If you think that the above painting was prepared by one of Wassily Kandinsky’s followers you will perhaps be surprised to hear that it was painted by a 9-year old at the Girls' High School in Dudley in 1928. Edith Southall, the author of the picture, was a pupil of Marion Richardson, a charismatic teacher who encouraged her students to use self-expression in art.  The results were extraordinary for its time, as abstraction had only started to be considered as art. Richardson trained at the Birmingham College of Art and Design and then became a teacher at Dudley Girls High School [2]. The Marion Richardson Archive contains several hundred examples of children’s paintings, many of which are entirely abstract, resembling lyrical abstraction. These pictures are the result of Richardson’s innovative method of teaching art, stimulating visual memory and independent, creative thinking. Her students were encouraged to close their eyes and to wait for any image to appear, once established they should paint what they ‘saw’ (Swift, p.2-3). The next step for students was to evaluate their own work which was then written under the picture. The inscription under the above picture says: ‘This is what I saw and the colours are right’.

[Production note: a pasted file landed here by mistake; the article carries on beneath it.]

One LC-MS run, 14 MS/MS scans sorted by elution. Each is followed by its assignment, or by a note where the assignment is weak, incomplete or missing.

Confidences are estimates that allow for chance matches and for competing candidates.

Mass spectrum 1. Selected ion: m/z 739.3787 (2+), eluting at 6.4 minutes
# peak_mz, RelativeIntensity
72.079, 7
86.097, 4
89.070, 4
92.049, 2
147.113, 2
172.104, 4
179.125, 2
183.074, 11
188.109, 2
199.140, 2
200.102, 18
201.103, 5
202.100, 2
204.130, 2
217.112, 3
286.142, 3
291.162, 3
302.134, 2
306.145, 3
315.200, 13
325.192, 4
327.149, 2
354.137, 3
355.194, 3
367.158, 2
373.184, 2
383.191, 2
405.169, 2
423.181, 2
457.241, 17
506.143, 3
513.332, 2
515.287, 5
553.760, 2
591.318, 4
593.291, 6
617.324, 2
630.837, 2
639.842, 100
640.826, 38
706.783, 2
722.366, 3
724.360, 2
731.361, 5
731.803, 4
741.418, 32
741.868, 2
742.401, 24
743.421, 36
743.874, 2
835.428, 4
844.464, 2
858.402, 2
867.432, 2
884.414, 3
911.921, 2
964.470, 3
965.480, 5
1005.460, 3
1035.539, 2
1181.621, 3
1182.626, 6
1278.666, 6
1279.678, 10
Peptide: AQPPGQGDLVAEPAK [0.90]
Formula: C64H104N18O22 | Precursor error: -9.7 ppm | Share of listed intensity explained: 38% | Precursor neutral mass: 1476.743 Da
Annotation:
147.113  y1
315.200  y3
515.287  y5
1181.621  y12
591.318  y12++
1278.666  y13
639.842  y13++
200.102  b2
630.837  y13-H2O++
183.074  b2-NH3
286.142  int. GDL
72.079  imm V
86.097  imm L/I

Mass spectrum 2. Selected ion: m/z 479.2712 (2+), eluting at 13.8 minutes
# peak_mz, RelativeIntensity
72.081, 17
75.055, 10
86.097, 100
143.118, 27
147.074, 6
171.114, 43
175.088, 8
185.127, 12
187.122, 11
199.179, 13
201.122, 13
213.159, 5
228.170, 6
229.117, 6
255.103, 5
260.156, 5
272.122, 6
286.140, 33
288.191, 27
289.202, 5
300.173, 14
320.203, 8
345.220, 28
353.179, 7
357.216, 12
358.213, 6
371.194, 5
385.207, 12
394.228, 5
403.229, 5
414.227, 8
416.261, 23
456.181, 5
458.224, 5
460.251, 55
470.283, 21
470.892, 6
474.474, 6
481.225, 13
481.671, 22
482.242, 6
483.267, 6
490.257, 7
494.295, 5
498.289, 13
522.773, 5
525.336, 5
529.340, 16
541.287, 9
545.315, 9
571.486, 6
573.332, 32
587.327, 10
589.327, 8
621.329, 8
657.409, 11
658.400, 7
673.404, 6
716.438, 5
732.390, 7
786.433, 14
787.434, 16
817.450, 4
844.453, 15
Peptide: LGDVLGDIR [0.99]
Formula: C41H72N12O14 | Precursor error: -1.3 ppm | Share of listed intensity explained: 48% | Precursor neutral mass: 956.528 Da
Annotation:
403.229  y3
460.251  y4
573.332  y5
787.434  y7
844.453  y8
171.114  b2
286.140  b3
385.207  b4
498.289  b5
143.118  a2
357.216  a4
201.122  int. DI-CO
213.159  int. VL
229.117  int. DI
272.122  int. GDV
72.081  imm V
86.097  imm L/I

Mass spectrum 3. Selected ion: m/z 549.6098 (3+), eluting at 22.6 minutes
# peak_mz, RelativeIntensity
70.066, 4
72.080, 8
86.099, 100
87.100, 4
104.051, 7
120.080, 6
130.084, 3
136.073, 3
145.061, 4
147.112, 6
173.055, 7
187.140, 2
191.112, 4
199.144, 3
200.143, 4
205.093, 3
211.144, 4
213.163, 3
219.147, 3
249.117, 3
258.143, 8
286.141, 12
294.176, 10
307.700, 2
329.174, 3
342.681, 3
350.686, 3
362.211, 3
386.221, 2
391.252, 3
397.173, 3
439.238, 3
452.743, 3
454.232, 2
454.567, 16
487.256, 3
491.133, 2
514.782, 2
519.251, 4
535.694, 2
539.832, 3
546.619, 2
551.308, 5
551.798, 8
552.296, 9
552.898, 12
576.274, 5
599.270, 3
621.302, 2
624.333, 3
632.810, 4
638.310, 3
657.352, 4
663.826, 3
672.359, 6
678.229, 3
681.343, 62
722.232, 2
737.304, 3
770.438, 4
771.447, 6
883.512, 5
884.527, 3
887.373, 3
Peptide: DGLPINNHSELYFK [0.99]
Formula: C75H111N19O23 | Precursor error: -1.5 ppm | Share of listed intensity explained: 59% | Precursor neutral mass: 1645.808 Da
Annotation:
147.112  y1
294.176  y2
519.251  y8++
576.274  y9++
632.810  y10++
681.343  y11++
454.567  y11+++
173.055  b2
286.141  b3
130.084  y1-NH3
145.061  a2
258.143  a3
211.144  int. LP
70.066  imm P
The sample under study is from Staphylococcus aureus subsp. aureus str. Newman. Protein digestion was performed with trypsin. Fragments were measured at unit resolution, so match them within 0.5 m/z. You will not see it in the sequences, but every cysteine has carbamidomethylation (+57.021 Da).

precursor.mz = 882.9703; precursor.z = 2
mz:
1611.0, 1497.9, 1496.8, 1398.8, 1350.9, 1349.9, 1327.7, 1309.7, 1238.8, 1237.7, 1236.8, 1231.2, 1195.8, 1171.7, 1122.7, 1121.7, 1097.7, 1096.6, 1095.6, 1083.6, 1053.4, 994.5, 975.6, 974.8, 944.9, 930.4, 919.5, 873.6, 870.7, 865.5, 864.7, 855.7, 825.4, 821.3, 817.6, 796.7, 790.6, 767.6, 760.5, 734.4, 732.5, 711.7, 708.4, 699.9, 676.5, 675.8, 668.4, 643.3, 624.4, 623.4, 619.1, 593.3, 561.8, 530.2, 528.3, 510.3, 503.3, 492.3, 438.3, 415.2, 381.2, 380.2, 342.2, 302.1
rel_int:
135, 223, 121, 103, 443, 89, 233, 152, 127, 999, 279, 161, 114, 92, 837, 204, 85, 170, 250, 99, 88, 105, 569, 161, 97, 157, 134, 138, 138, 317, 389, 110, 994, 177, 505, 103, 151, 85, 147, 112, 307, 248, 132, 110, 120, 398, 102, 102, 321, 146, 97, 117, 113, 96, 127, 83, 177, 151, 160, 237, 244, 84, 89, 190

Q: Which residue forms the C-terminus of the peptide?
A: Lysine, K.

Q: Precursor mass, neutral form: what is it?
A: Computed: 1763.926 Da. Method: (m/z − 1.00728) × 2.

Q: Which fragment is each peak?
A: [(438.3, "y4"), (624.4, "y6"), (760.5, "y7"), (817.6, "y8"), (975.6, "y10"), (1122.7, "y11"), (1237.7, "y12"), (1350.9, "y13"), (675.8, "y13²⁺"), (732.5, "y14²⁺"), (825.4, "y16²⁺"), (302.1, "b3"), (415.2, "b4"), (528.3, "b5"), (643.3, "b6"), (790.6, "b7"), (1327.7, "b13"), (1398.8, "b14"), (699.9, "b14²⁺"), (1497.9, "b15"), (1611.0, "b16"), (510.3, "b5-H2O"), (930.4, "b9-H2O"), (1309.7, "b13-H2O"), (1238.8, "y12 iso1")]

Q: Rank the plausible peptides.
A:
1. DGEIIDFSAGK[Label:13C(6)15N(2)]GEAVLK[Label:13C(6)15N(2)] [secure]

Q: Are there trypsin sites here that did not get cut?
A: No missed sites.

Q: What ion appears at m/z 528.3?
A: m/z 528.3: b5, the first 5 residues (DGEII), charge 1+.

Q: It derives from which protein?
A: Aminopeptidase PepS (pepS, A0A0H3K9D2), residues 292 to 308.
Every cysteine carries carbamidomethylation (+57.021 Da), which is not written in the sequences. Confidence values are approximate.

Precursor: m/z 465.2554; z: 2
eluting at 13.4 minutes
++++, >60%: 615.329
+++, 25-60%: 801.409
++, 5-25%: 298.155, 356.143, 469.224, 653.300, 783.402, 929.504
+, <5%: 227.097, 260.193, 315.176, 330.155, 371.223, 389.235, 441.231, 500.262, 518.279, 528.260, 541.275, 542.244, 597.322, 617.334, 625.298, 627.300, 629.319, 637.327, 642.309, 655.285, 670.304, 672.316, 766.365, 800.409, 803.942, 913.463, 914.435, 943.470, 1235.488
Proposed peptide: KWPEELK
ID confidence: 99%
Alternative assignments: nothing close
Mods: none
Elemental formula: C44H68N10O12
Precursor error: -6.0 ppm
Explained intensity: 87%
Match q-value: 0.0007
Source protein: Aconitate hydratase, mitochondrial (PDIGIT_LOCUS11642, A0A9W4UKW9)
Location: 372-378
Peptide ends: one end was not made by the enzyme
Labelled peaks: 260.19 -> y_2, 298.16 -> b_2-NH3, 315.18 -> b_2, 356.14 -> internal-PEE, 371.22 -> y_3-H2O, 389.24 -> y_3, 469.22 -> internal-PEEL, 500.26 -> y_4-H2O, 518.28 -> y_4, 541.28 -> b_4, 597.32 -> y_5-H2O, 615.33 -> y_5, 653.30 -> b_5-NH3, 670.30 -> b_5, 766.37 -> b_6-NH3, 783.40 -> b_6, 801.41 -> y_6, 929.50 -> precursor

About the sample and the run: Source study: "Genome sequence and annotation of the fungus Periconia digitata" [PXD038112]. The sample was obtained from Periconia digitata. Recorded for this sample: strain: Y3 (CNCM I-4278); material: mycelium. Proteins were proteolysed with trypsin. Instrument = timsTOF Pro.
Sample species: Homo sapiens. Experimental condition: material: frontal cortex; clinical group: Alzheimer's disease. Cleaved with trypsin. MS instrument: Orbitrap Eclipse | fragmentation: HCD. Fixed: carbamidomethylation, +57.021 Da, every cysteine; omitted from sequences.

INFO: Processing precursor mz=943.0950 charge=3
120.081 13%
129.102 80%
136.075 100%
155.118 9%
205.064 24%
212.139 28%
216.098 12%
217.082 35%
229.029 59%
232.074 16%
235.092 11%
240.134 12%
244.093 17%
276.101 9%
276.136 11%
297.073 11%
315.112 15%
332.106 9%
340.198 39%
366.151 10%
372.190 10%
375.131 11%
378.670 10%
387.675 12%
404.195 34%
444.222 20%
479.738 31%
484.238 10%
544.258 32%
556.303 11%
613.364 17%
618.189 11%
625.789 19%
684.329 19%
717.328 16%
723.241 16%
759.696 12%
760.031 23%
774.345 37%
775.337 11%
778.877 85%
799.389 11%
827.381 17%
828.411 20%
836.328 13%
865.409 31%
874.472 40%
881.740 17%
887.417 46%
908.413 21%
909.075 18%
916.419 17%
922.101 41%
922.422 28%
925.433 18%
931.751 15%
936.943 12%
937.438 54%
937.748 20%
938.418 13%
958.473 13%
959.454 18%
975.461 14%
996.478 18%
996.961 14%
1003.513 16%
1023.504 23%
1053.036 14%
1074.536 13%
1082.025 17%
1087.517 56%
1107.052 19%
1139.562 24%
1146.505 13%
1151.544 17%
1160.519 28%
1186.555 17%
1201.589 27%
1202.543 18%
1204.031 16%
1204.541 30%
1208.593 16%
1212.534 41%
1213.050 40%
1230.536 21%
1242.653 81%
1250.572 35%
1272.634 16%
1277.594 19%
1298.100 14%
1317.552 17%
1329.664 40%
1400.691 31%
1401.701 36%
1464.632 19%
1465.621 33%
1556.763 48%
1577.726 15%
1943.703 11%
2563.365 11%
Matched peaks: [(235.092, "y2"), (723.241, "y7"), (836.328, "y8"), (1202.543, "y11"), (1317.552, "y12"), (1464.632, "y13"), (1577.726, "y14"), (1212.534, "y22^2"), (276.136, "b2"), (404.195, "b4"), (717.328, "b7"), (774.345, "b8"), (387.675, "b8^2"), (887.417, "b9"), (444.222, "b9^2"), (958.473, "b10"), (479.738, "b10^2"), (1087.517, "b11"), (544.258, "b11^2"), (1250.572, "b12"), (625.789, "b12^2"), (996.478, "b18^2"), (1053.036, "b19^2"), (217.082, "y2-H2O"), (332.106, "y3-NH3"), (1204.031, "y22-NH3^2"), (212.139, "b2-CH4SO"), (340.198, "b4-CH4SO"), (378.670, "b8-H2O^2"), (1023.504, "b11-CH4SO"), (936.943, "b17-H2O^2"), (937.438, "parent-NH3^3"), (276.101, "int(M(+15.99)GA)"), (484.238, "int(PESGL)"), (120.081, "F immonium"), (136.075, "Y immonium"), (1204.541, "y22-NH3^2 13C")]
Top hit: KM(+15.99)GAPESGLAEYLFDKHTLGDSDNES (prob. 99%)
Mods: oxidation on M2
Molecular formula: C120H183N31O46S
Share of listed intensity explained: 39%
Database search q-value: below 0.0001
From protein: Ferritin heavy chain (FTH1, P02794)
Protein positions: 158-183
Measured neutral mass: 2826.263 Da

Kathi Hyde, watercolour, 1915, MR 4020

Kathi Hyde, watercolour, 1915, MR 4020

This painting is another example of children’s art painted under the eye of Marion Richardson. Created by a 14-year old Kathi Hyde it consists of simple, abstract forms. Visually it resembles Kazimir Malevich’s Black Square and interestingly it was painted in the same year.

Painting of two pierced abstract sculptures, author unknown, paint on cream paper, 1949-1956, SA/AT/16/34/66